Well, with the latest OMD album finally in the Record Cell, it was time to breach the notion of another really long Rock GPA for this highest level Core Collection band in my collection. I have lots of deep collections, but really, there are but three [technically four] bands that sit on the top shelf: Ultravox/John Foxx, Simple Minds, and Orchestral Manœuvres In The Dark. I’ve already done Ultravox. I spent over half of a year examining my thoughts on the Simple Minds career up to the point of their 2014 album. I can’t do one on John Foxx [yet] because he’s so prolific that I still don’t have all of his albums! In spite of owning dozens. But I do have “The Punishment Of Luxury” in house, and the time is nigh for a thorough examination of this beguiling technopop band who perhaps come the closest to embodying all of my attitudes within the worldview that informs their music. As a result of this, there is a bond that I feel to the music of OMD that is more intimate than the more dispassionate linkage I feel to other bands of a similar stature in my Record Cell.
My first exposure to OMD was on Mike Cooper’s “Import Hour,” a weekly program on my local FM Rock radio station WORJ-FM. It was probably late 1980 when I chanced to hear Cooper play the band’s debut single, “Electricity.” He also played the album cut “The Messerschmitt Twins” from “Orchestral Manœuvres In The Dark.” This probably meant that he was working from the import debut album and not the single re-release of “Electricity.” My ears perked up at the paean to power generation that clearly marked this band as disciples of Kraftwerk, though the extent of it at that time was something that I could probably barely parse. “The Messerschmitt Twins” was something else entirely, though today I hear more Kraftwerk in its bleak, arid landscapes. In any case, I had absolutely noted the band and their approach and I put them in the box marked “investigate this band – pronto.”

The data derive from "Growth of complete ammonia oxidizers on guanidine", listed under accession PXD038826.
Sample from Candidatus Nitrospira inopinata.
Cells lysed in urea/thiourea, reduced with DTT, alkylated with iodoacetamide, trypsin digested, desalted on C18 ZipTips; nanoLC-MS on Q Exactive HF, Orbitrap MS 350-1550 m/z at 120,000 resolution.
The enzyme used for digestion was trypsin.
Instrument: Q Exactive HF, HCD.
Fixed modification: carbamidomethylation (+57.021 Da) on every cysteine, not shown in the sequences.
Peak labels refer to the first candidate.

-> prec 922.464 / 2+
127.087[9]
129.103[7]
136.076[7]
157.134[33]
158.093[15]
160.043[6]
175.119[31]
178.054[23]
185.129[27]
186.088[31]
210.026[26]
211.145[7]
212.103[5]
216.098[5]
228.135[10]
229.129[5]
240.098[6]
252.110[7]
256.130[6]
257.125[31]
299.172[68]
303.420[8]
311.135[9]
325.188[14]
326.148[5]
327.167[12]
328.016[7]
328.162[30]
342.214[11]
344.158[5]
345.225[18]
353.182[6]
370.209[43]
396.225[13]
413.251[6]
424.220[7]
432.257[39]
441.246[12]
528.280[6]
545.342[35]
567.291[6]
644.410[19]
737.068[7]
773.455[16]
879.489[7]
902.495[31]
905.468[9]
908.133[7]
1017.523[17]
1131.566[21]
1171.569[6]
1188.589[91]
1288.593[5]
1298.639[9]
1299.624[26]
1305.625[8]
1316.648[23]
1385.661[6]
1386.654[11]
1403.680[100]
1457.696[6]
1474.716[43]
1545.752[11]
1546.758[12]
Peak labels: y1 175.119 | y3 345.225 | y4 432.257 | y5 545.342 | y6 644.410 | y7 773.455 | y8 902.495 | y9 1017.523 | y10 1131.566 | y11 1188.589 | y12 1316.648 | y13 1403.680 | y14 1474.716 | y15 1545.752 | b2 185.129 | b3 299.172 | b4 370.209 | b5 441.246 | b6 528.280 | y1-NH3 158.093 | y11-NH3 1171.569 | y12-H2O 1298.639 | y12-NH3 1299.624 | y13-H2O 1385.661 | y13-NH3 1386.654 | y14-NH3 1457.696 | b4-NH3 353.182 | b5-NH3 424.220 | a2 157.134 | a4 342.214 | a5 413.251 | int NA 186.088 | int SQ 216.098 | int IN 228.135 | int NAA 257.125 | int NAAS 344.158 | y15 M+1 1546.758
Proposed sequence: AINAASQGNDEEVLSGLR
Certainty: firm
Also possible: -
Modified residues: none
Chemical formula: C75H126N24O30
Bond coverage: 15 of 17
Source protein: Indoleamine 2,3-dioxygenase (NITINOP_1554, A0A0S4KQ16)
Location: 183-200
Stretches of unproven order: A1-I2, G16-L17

All was quiet on the musical front until the late Spring of 1981, when I saw that the short-lived Virgin/Epic label linkup released an album called “Orchestral Manœuvres In The Dark” all across the land. I made it my album to get that week and it instantly became an absolute favorite! I played it constantly. I took it everywhere and played it. I took it on cassette decks and carried it around with me everywhere I went. I played it in friend’s cars on a cassette recorder that my computer used to write and store programs on! I played OMD for any and all of my friends, who all took the band to their heart as well, to varying degrees. This was a major new band for my ears at a time when there was a surplus of such things in the world.
The sound on this album went from hook-laden technopop to brooding, gothic atmospherics of a cinematic bent. The first time I heard an electronic ballad was here, and it was a love song to an oil refinery! A 6:30 love song to an oil refinery. And it was stunning. I had never heard anything this passionate, yet, strange before. The band were definitely oddballs. None of their songs were typical pop/rock fare. Their subject matter was highly idiosyncratic and abstract/intellectual. There were no love songs. By the time hat I entered college in the Fall, this band was one of my absolute favorites. As the year progressed, I was rapidly descending [or should that be ascending] into a world of imported records and secret musical knowledge making itself manifest to me. As wonderful as “Orchestral Manœuvres In The Dark” I had by tat time learned that it was a compilation of the first two OMD albums for the American market. The time was now to find and purchase the real albums as released in the UK.
Next: …Five new unheard songs